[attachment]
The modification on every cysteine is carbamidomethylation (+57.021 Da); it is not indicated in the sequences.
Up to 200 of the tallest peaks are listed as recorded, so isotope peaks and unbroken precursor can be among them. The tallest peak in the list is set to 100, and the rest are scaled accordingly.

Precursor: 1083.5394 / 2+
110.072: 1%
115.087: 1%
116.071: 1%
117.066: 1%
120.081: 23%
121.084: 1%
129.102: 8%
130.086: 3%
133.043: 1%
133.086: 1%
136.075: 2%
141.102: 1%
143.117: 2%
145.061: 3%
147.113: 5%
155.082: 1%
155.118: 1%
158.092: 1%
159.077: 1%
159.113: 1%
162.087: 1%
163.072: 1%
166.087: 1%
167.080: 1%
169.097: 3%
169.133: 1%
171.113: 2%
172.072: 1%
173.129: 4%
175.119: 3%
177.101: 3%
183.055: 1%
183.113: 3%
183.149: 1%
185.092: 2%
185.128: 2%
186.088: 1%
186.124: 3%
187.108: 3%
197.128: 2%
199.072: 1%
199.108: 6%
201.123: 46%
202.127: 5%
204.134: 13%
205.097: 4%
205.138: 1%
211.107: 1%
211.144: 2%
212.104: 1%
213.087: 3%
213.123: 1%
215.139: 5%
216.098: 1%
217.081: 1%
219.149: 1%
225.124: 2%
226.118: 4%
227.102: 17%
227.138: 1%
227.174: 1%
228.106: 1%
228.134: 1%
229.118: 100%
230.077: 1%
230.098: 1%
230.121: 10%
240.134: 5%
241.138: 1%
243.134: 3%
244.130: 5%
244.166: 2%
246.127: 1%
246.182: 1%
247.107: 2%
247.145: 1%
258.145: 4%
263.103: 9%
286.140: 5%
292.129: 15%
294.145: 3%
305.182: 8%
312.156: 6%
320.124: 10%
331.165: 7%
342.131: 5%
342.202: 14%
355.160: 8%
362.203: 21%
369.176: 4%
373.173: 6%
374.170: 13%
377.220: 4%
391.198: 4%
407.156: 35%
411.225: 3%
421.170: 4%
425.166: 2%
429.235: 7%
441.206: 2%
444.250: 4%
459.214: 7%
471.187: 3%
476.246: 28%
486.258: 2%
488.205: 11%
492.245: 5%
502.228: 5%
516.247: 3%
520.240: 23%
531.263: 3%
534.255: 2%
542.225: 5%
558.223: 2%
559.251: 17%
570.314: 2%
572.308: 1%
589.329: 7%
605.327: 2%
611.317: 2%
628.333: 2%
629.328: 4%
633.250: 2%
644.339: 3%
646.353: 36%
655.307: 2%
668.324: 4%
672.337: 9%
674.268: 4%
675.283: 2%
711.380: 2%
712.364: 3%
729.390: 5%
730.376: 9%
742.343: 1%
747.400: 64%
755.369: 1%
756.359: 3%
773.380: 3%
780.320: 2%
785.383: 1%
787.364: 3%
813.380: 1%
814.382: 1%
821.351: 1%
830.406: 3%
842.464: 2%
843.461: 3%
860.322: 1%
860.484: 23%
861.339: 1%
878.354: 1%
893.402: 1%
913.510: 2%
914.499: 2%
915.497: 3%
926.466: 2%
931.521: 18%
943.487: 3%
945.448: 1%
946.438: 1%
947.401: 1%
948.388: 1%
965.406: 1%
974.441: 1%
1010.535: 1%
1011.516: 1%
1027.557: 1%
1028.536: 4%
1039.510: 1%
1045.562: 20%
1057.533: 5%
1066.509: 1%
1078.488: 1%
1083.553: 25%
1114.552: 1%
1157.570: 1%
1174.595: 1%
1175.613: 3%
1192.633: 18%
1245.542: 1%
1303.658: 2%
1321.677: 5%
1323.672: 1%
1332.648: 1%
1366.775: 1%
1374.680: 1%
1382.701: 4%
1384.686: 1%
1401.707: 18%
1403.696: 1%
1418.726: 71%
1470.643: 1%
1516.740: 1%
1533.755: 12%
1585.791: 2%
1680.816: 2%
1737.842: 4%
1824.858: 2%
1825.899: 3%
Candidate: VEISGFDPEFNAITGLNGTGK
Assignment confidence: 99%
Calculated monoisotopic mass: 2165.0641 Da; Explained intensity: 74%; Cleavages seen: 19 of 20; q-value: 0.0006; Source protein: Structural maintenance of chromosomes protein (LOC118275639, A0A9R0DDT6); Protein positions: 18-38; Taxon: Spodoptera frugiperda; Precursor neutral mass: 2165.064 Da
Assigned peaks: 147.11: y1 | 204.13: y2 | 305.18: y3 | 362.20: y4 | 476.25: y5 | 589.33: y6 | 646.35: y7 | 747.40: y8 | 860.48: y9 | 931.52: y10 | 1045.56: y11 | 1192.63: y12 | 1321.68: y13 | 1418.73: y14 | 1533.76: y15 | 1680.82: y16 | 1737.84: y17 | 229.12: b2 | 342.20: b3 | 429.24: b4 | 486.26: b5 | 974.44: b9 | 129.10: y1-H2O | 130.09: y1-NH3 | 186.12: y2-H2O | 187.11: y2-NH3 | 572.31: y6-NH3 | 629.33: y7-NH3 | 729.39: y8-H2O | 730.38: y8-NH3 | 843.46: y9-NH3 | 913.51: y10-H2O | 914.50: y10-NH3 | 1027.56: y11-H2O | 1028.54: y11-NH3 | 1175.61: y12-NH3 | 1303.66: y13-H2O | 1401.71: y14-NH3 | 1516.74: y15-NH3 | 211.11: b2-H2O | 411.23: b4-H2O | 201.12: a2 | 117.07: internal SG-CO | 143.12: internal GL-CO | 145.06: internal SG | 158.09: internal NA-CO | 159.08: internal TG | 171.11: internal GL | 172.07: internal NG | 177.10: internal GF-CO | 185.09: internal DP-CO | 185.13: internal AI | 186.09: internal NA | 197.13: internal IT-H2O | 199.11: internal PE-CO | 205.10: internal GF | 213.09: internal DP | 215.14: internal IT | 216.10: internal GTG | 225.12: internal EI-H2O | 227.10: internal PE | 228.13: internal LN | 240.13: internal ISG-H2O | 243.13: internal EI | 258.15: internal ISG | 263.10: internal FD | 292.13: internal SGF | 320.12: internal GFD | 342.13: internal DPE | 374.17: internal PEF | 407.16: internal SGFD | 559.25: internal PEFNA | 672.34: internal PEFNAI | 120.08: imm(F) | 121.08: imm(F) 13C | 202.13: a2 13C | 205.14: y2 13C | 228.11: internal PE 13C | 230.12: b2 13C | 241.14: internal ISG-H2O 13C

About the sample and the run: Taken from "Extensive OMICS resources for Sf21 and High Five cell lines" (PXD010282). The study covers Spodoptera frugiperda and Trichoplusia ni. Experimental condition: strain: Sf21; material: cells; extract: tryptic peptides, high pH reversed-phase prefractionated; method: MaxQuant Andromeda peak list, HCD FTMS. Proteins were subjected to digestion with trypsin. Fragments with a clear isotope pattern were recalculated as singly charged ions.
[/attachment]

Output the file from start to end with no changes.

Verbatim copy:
The modification on every cysteine is carbamidomethylation (+57.021 Da); it is not indicated in the sequences.
Up to 200 of the tallest peaks are listed as recorded, so isotope peaks and unbroken precursor can be among them. The tallest peak in the list is set to 100, and the rest are scaled accordingly.

Precursor: 1083.5394 / 2+
110.072: 1%
115.087: 1%
116.071: 1%
117.066: 1%
120.081: 23%
121.084: 1%
129.102: 8%
130.086: 3%
133.043: 1%
133.086: 1%
136.075: 2%
141.102: 1%
143.117: 2%
145.061: 3%
147.113: 5%
155.082: 1%
155.118: 1%
158.092: 1%
159.077: 1%
159.113: 1%
162.087: 1%
163.072: 1%
166.087: 1%
167.080: 1%
169.097: 3%
169.133: 1%
171.113: 2%
172.072: 1%
173.129: 4%
175.119: 3%
177.101: 3%
183.055: 1%
183.113: 3%
183.149: 1%
185.092: 2%
185.128: 2%
186.088: 1%
186.124: 3%
187.108: 3%
197.128: 2%
199.072: 1%
199.108: 6%
201.123: 46%
202.127: 5%
204.134: 13%
205.097: 4%
205.138: 1%
211.107: 1%
211.144: 2%
212.104: 1%
213.087: 3%
213.123: 1%
215.139: 5%
216.098: 1%
217.081: 1%
219.149: 1%
225.124: 2%
226.118: 4%
227.102: 17%
227.138: 1%
227.174: 1%
228.106: 1%
228.134: 1%
229.118: 100%
230.077: 1%
230.098: 1%
230.121: 10%
240.134: 5%
241.138: 1%
243.134: 3%
244.130: 5%
244.166: 2%
246.127: 1%
246.182: 1%
247.107: 2%
247.145: 1%
258.145: 4%
263.103: 9%
286.140: 5%
292.129: 15%
294.145: 3%
305.182: 8%
312.156: 6%
320.124: 10%
331.165: 7%
342.131: 5%
342.202: 14%
355.160: 8%
362.203: 21%
369.176: 4%
373.173: 6%
374.170: 13%
377.220: 4%
391.198: 4%
407.156: 35%
411.225: 3%
421.170: 4%
425.166: 2%
429.235: 7%
441.206: 2%
444.250: 4%
459.214: 7%
471.187: 3%
476.246: 28%
486.258: 2%
488.205: 11%
492.245: 5%
502.228: 5%
516.247: 3%
520.240: 23%
531.263: 3%
534.255: 2%
542.225: 5%
558.223: 2%
559.251: 17%
570.314: 2%
572.308: 1%
589.329: 7%
605.327: 2%
611.317: 2%
628.333: 2%
629.328: 4%
633.250: 2%
644.339: 3%
646.353: 36%
655.307: 2%
668.324: 4%
672.337: 9%
674.268: 4%
675.283: 2%
711.380: 2%
712.364: 3%
729.390: 5%
730.376: 9%
742.343: 1%
747.400: 64%
755.369: 1%
756.359: 3%
773.380: 3%
780.320: 2%
785.383: 1%
787.364: 3%
813.380: 1%
814.382: 1%
821.351: 1%
830.406: 3%
842.464: 2%
843.461: 3%
860.322: 1%
860.484: 23%
861.339: 1%
878.354: 1%
893.402: 1%
913.510: 2%
914.499: 2%
915.497: 3%
926.466: 2%
931.521: 18%
943.487: 3%
945.448: 1%
946.438: 1%
947.401: 1%
948.388: 1%
965.406: 1%
974.441: 1%
1010.535: 1%
1011.516: 1%
1027.557: 1%
1028.536: 4%
1039.510: 1%
1045.562: 20%
1057.533: 5%
1066.509: 1%
1078.488: 1%
1083.553: 25%
1114.552: 1%
1157.570: 1%
1174.595: 1%
1175.613: 3%
1192.633: 18%
1245.542: 1%
1303.658: 2%
1321.677: 5%
1323.672: 1%
1332.648: 1%
1366.775: 1%
1374.680: 1%
1382.701: 4%
1384.686: 1%
1401.707: 18%
1403.696: 1%
1418.726: 71%
1470.643: 1%
1516.740: 1%
1533.755: 12%
1585.791: 2%
1680.816: 2%
1737.842: 4%
1824.858: 2%
1825.899: 3%
Candidate: VEISGFDPEFNAITGLNGTGK
Assignment confidence: 99%
Calculated monoisotopic mass: 2165.0641 Da; Explained intensity: 74%; Cleavages seen: 19 of 20; q-value: 0.0006; Source protein: Structural maintenance of chromosomes protein (LOC118275639, A0A9R0DDT6); Protein positions: 18-38; Taxon: Spodoptera frugiperda; Precursor neutral mass: 2165.064 Da
Assigned peaks: 147.11: y1 | 204.13: y2 | 305.18: y3 | 362.20: y4 | 476.25: y5 | 589.33: y6 | 646.35: y7 | 747.40: y8 | 860.48: y9 | 931.52: y10 | 1045.56: y11 | 1192.63: y12 | 1321.68: y13 | 1418.73: y14 | 1533.76: y15 | 1680.82: y16 | 1737.84: y17 | 229.12: b2 | 342.20: b3 | 429.24: b4 | 486.26: b5 | 974.44: b9 | 129.10: y1-H2O | 130.09: y1-NH3 | 186.12: y2-H2O | 187.11: y2-NH3 | 572.31: y6-NH3 | 629.33: y7-NH3 | 729.39: y8-H2O | 730.38: y8-NH3 | 843.46: y9-NH3 | 913.51: y10-H2O | 914.50: y10-NH3 | 1027.56: y11-H2O | 1028.54: y11-NH3 | 1175.61: y12-NH3 | 1303.66: y13-H2O | 1401.71: y14-NH3 | 1516.74: y15-NH3 | 211.11: b2-H2O | 411.23: b4-H2O | 201.12: a2 | 117.07: internal SG-CO | 143.12: internal GL-CO | 145.06: internal SG | 158.09: internal NA-CO | 159.08: internal TG | 171.11: internal GL | 172.07: internal NG | 177.10: internal GF-CO | 185.09: internal DP-CO | 185.13: internal AI | 186.09: internal NA | 197.13: internal IT-H2O | 199.11: internal PE-CO | 205.10: internal GF | 213.09: internal DP | 215.14: internal IT | 216.10: internal GTG | 225.12: internal EI-H2O | 227.10: internal PE | 228.13: internal LN | 240.13: internal ISG-H2O | 243.13: internal EI | 258.15: internal ISG | 263.10: internal FD | 292.13: internal SGF | 320.12: internal GFD | 342.13: internal DPE | 374.17: internal PEF | 407.16: internal SGFD | 559.25: internal PEFNA | 672.34: internal PEFNAI | 120.08: imm(F) | 121.08: imm(F) 13C | 202.13: a2 13C | 205.14: y2 13C | 228.11: internal PE 13C | 230.12: b2 13C | 241.14: internal ISG-H2O 13C

About the sample and the run: Taken from "Extensive OMICS resources for Sf21 and High Five cell lines" (PXD010282). The study covers Spodoptera frugiperda and Trichoplusia ni. Experimental condition: strain: Sf21; material: cells; extract: tryptic peptides, high pH reversed-phase prefractionated; method: MaxQuant Andromeda peak list, HCD FTMS. Proteins were subjected to digestion with trypsin. Fragments with a clear isotope pattern were recalculated as singly charged ions.